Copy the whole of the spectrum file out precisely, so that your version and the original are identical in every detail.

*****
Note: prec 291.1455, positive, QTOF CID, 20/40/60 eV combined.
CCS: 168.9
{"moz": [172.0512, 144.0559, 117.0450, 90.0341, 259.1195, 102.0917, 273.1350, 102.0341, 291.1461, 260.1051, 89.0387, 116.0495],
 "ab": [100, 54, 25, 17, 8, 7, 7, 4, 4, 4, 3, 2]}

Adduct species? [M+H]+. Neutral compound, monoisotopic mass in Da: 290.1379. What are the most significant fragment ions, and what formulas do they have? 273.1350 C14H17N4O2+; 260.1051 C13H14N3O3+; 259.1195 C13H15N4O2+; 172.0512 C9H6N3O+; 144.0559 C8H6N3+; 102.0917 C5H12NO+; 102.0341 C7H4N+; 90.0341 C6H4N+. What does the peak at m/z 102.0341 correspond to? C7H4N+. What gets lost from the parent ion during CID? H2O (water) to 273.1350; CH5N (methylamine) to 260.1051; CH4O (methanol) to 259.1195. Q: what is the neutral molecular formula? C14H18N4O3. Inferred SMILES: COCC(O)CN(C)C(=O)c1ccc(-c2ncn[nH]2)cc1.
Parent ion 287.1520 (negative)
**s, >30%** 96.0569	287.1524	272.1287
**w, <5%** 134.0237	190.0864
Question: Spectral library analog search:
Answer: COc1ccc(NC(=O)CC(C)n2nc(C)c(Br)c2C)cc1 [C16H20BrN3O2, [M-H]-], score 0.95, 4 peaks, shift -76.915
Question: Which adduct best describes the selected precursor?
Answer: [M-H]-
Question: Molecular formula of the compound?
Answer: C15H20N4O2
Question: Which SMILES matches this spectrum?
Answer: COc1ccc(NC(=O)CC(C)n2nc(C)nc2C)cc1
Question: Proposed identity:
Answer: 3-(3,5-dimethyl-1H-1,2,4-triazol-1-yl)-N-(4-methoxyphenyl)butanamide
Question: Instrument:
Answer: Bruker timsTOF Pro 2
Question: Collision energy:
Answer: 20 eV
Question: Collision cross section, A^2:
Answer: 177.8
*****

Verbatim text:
Note: prec 291.1455, positive, QTOF CID, 20/40/60 eV combined.
CCS: 168.9
{"moz": [172.0512, 144.0559, 117.0450, 90.0341, 259.1195, 102.0917, 273.1350, 102.0341, 291.1461, 260.1051, 89.0387, 116.0495],
 "ab": [100, 54, 25, 17, 8, 7, 7, 4, 4, 4, 3, 2]}

Adduct species? [M+H]+. Neutral compound, monoisotopic mass in Da: 290.1379. What are the most significant fragment ions, and what formulas do they have? 273.1350 C14H17N4O2+; 260.1051 C13H14N3O3+; 259.1195 C13H15N4O2+; 172.0512 C9H6N3O+; 144.0559 C8H6N3+; 102.0917 C5H12NO+; 102.0341 C7H4N+; 90.0341 C6H4N+. What does the peak at m/z 102.0341 correspond to? C7H4N+. What gets lost from the parent ion during CID? H2O (water) to 273.1350; CH5N (methylamine) to 260.1051; CH4O (methanol) to 259.1195. Q: what is the neutral molecular formula? C14H18N4O3. Inferred SMILES: COCC(O)CN(C)C(=O)c1ccc(-c2ncn[nH]2)cc1.
Parent ion 287.1520 (negative)
**s, >30%** 96.0569	287.1524	272.1287
**w, <5%** 134.0237	190.0864
Question: Spectral library analog search:
Answer: COc1ccc(NC(=O)CC(C)n2nc(C)c(Br)c2C)cc1 [C16H20BrN3O2, [M-H]-], score 0.95, 4 peaks, shift -76.915
Question: Which adduct best describes the selected precursor?
Answer: [M-H]-
Question: Molecular formula of the compound?
Answer: C15H20N4O2
Question: Which SMILES matches this spectrum?
Answer: COc1ccc(NC(=O)CC(C)n2nc(C)nc2C)cc1
Question: Proposed identity:
Answer: 3-(3,5-dimethyl-1H-1,2,4-triazol-1-yl)-N-(4-methoxyphenyl)butanamide
Question: Instrument:
Answer: Bruker timsTOF Pro 2
Question: Collision energy:
Answer: 20 eV
Question: Collision cross section, A^2:
Answer: 177.8